What better way for midlevel schools to improve their status than by adding [or maintaining] graduate programs and students, even if those students will have little chance of finding jobs or, at best, will make matters more difficult for the students already out there?

Our department does have its few success stories. I believe those stories can be multiplied.

McEwen, Paul. “The Badge of Power.” Affiliations: Identity in Academic Culture. Lincoln, NE: U Nebraska P, 2003: 44-53.

Monday, 10 January 2005

iPowerweb webhosting SUCKS

On Wednesday, 12 January, the webhosting for this domain, misterquid.com, is scheduled to go dark. The current host is  iPowerweb.com  and I can tell you that their service is both overpriced and restrictive.

I arranged to have  crisishost , with whom I host another of my domains (wilcox.cx), take over hosting mistersquid. After setting up the new host using IP address, the next step was to change the DNS pointers with my registrar. The registrar for iPowerweb is  OnlineNIC , and they do not provide a way for registrants to access their domain management directly, and iPowerweb does not provide means on its website to submit an update to the DNS. The only way to get DNS changes made is to phone iPowerweb (1-888-511-4678) and leave a voicemail message under option 4 with what sounds like an incredibly overworked tech. (UPDATE: It turns out that if you send an email to transfers@iPowerweb.com, which is not listed anywhere on the site that I could find, tech support had to tell me to do this, you can get an email response to DNS changes. Onlinenic.com does have a web interface that allows one to make DNS changes, but iPowerweb's obfuscation of this has already led me to change my registrar. Alas.)

I’ve left my information and am now waiting for the other shoe to drop. That is, I’m waiting for 24 hours to pass and for it to be 1 day before hosting for mistersquid.com dies and then I’ll really have reason to be dissatisfied with iPowerweb. One would think that for over $100 (US) per year that one would at least be able to change the DNS settings for one’s domain. Even  fatcow  provides that functionality in its control panel.

To top it all off, iPowerweb does not have a straightforward way for one to change one’s contact email. As a result, their automated response system has bounced nearly 80 messages to me in the last 5 days because it keeps sending email to a forwarding address that notifies senders to request a permanent email address, and iPowerweb’s automated responds to the notice which triggers a notification to which iPowerweb responds . . . absolutely brain dead. I’ve tried to change my contact email but iPowerweb’s system seems not to be monitored by a human.

I can’t wait to leave iPowerweb and OnlineNIC behind.

On a sidenote, crisishost has been rocking my world for more than a year. Their prices start at $25 (US) per year. I administer my courses through wilcox.cx and have had virtually no downtime. Also, the tech, Josh, is available by email and IM. I’ve never had a problem with crisishost that took more than a few hours to get set straight. Give  his service  a looksee.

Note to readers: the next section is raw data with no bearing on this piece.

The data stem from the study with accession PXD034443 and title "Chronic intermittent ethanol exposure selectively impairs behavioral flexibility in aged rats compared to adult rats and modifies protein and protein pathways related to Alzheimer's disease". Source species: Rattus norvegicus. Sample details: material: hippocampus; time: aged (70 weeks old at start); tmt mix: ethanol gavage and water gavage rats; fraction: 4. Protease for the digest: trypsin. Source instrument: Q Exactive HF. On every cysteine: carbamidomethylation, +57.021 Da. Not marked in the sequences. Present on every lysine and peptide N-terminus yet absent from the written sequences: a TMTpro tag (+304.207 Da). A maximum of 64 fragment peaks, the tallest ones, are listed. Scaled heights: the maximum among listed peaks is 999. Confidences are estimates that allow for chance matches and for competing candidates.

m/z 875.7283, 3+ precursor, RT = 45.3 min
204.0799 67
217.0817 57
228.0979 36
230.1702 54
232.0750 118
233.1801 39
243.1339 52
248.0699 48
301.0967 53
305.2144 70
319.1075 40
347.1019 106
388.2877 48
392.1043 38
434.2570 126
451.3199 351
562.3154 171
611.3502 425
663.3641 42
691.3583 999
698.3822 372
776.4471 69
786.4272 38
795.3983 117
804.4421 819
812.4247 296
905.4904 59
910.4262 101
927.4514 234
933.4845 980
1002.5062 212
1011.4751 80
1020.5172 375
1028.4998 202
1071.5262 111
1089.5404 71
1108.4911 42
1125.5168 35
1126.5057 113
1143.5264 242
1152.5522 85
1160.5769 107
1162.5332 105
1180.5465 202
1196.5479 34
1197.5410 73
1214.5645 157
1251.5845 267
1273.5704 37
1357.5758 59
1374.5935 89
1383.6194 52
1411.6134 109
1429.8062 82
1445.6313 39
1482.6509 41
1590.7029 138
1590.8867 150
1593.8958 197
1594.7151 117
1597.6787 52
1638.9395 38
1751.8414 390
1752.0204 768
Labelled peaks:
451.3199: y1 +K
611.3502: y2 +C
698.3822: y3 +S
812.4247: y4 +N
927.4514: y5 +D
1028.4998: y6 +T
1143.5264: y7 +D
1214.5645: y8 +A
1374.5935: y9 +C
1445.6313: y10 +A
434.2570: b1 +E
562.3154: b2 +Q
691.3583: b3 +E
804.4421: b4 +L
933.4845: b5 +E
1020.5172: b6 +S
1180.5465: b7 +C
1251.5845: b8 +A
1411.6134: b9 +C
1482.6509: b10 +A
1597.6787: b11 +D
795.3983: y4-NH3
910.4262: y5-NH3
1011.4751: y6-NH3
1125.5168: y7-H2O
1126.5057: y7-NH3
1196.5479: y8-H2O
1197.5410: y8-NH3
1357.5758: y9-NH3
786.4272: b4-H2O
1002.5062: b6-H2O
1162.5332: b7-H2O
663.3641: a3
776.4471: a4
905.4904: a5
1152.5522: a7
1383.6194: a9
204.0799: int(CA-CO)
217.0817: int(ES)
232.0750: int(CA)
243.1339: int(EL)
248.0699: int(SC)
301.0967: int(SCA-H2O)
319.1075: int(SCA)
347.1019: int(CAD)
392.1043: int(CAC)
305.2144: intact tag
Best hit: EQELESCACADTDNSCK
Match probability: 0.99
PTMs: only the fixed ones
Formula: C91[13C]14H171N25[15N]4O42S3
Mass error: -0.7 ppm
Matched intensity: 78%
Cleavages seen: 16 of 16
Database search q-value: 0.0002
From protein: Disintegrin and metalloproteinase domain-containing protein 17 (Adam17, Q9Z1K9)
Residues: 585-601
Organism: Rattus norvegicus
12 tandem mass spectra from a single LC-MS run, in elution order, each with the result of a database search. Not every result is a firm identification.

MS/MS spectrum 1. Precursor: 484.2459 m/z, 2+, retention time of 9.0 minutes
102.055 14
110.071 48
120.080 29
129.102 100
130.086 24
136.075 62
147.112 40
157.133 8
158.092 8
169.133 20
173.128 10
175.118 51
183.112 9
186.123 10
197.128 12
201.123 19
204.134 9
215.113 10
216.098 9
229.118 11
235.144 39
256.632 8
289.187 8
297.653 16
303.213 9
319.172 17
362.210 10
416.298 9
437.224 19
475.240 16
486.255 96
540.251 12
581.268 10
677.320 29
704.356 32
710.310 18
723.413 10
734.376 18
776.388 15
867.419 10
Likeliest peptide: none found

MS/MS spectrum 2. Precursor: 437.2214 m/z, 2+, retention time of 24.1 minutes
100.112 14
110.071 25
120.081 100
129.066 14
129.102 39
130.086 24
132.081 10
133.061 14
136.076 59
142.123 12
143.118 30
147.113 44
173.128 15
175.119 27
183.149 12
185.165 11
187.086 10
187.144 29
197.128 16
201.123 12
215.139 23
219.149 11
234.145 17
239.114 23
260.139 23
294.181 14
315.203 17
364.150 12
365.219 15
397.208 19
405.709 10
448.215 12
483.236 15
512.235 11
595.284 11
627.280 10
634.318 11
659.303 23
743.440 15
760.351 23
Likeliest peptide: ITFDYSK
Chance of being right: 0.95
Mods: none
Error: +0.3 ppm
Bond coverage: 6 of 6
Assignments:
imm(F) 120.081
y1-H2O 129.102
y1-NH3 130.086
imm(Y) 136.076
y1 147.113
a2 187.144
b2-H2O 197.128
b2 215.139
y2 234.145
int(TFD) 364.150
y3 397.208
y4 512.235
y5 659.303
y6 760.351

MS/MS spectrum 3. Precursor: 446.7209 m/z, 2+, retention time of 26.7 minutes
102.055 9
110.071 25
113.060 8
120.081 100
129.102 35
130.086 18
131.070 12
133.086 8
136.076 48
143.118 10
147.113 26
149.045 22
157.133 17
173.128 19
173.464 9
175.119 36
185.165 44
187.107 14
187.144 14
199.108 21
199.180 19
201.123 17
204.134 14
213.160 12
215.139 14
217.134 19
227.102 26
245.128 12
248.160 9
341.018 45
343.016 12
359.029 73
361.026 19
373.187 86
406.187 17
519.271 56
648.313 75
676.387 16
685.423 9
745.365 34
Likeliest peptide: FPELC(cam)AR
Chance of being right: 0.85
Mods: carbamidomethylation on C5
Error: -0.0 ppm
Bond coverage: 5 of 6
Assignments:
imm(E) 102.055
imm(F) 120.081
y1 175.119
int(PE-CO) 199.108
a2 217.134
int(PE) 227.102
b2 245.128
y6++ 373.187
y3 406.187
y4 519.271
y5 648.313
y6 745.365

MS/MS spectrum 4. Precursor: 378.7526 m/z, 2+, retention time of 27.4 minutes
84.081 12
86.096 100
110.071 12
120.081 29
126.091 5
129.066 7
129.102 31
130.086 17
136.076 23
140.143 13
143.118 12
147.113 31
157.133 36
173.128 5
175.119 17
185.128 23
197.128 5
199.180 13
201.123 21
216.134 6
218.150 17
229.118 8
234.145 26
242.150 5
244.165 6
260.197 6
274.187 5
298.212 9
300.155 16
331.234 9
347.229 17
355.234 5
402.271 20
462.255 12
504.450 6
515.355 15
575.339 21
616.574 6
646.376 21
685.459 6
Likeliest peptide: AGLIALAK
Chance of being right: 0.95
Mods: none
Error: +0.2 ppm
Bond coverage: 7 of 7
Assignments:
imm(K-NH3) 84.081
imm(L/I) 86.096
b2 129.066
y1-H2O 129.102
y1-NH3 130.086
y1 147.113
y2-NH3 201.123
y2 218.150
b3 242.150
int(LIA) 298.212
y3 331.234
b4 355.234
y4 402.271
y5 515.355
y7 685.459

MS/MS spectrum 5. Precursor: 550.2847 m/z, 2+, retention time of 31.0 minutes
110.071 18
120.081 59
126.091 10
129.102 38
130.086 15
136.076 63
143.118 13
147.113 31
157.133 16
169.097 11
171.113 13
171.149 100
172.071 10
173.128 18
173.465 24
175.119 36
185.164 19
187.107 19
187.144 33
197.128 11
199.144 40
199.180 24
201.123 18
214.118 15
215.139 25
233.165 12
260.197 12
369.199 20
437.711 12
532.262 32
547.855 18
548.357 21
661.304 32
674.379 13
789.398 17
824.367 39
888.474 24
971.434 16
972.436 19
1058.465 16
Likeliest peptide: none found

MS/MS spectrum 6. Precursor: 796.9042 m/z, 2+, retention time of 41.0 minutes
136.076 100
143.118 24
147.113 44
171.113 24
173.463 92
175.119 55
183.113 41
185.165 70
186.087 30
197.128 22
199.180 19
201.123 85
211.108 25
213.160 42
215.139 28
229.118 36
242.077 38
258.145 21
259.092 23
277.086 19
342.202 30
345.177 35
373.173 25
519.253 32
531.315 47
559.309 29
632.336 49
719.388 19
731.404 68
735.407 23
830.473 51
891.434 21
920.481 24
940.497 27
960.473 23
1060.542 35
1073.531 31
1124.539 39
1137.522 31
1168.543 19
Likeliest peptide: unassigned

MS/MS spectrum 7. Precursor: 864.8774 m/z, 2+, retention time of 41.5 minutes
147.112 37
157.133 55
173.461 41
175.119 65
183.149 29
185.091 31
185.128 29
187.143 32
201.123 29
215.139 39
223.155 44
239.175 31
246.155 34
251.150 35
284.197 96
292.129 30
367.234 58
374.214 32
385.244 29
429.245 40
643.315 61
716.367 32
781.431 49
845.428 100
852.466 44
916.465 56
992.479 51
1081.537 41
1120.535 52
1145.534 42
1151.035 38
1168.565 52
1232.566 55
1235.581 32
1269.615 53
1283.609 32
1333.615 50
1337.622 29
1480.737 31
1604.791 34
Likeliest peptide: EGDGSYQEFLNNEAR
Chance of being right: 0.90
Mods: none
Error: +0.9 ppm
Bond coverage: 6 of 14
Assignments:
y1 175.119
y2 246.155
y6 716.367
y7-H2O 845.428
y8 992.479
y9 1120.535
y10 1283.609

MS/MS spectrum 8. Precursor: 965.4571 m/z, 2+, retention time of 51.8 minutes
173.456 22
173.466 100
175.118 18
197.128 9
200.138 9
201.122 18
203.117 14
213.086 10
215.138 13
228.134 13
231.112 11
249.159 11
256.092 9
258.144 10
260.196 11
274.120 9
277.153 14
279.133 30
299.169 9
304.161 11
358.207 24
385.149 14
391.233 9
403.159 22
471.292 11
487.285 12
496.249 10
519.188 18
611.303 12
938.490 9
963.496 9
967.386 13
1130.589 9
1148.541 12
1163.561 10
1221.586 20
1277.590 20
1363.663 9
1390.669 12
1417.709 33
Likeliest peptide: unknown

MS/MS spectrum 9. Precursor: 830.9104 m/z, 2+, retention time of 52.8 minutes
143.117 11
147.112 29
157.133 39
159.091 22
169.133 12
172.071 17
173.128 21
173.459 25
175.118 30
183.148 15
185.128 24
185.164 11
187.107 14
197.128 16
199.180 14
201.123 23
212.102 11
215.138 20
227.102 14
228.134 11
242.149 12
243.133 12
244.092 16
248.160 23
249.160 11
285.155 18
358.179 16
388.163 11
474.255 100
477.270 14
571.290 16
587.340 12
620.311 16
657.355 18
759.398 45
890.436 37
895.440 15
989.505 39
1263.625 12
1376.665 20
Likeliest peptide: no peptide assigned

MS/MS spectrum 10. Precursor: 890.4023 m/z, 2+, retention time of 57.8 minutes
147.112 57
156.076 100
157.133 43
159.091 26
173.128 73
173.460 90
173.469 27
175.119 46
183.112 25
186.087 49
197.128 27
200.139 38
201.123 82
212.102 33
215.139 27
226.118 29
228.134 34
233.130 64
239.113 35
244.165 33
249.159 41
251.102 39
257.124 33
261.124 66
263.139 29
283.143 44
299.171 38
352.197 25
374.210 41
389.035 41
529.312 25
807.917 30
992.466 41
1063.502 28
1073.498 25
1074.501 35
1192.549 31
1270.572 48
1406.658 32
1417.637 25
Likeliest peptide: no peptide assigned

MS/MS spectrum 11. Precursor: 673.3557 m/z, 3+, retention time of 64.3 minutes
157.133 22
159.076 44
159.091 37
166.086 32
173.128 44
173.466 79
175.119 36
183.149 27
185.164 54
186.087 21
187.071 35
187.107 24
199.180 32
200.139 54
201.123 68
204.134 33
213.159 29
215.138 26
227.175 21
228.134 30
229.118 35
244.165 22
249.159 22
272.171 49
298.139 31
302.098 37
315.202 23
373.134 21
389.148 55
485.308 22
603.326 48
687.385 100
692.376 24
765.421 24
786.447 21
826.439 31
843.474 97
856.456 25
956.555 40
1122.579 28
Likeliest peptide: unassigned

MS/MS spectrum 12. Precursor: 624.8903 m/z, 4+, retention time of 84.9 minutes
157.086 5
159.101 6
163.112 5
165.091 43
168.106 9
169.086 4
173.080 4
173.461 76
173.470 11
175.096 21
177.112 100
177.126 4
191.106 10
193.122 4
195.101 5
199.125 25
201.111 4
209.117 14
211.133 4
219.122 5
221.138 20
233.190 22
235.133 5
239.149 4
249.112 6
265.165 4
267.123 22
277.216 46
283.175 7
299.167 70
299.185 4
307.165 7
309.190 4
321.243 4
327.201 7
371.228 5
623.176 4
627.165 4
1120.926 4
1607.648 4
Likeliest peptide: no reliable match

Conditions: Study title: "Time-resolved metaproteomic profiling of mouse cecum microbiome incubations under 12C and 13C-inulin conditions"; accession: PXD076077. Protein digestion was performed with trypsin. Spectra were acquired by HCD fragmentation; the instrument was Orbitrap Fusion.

Sunday, 09 January 2005

Promises in the Expo

Why, sometimes, is it so impossible to interact with someone when that’s exactly what we’d most like to do? It’s like being in a slow-motion comedy sequence. Surely, some expert of social dynamics and human psychology knows the processes and phenomena which drive our agonized rituals of avoidance. Would that person mind sending me an email?

On a completely different note, I’m thinking about the G5 powerbooks Steve Jobs is going to announce on Tuesday. Surfing over to  WIRED’s Bottom 10 Vaporware Products for 2004 , I howled over Justin Evers’s submission of a “Reading from the Book of Apple, Chapter 4, Verses 16 to 20” (number 8 on the list):

Then did St. Steve raise on high the Holy G5 of Cupertino, saying, “Bless this, O Lord, that with it thou mayst blow thine Dell enemies to tiny bits, in thy mercy.” And the people did rejoice and did feast upon the renderings of lambs and toads and tree sloths and fruit bats and orangutans and lickable icons.... Now did the Lord say, “Thou in 12 months, thou must count to three. Three shall be the number of the GHz and the number of the GHz shall be three. Four shalt thou not count, neither shalt thou count two-point-five, excepting that thou then proceedeth to three. Five is right out. Once the number three, being the number of the GHz, be reached, then thine will be great and powerful in my sight, however if thou shall have more than one button on thou mouse, who, being naughty in my sight, shall snuff thine's life.”

Ha hA HA ha ahh!

Saturday, 01 January 2005


Does the icon for Apple’s Preview application give you the willies like it does me?

icon for Apple's Preview

Even at the icon’s largest, the kid looks like he’s done that trick where his eyelids are folded up on themselves and now he’s wandering around the beach, his hands together in prayer, urging the demons who live in the sea behind him to come forth.

Like so many of the regrettable things spawned by the 80s,  goths  are best remembered for their influence on aesthetic tastes outside their own subcultural boundaries (I’m ignoring for the sake of argument their best contribution, which is in the domain of music).

Today, I put together a set of icons to counter the gratuitous use of “aqua” in the default OS X icon set. One of these icons interprets Preview’s truly frightening inside-out eyelid boy icon in a manner influenced by mid-80s techno-gothic.

squidGothic Preview icon

It also memorializes the passing of postmodernity by offering users a sprig of irony. A jot of irony. Something. I’ve named the resulting collection  squidGothic .

Happy New Year!